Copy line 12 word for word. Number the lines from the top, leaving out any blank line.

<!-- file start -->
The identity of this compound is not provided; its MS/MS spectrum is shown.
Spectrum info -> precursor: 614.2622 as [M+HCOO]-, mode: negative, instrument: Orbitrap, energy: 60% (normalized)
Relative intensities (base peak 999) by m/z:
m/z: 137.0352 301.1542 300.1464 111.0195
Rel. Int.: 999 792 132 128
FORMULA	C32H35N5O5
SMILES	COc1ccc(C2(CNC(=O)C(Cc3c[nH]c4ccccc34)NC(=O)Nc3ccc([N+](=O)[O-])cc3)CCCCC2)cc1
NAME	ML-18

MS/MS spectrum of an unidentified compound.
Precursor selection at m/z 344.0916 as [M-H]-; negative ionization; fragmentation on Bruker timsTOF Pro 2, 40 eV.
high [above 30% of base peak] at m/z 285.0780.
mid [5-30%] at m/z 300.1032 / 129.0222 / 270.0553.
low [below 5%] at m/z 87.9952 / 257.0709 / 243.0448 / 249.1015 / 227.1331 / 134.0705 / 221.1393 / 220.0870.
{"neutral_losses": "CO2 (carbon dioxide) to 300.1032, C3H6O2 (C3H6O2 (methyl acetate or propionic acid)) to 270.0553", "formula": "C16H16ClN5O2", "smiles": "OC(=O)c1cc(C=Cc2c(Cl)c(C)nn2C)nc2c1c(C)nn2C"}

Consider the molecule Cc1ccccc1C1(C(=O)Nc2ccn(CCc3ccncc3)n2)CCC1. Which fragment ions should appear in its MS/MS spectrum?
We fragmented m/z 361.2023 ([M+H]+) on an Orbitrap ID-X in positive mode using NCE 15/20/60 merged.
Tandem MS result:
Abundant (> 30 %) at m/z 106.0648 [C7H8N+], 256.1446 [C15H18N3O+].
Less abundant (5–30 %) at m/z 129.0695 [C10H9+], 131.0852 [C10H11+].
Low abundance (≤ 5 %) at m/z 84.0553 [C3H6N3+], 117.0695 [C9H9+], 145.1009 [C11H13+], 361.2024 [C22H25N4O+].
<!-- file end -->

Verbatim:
mid [5-30%] at m/z 300.1032 / 129.0222 / 270.0553.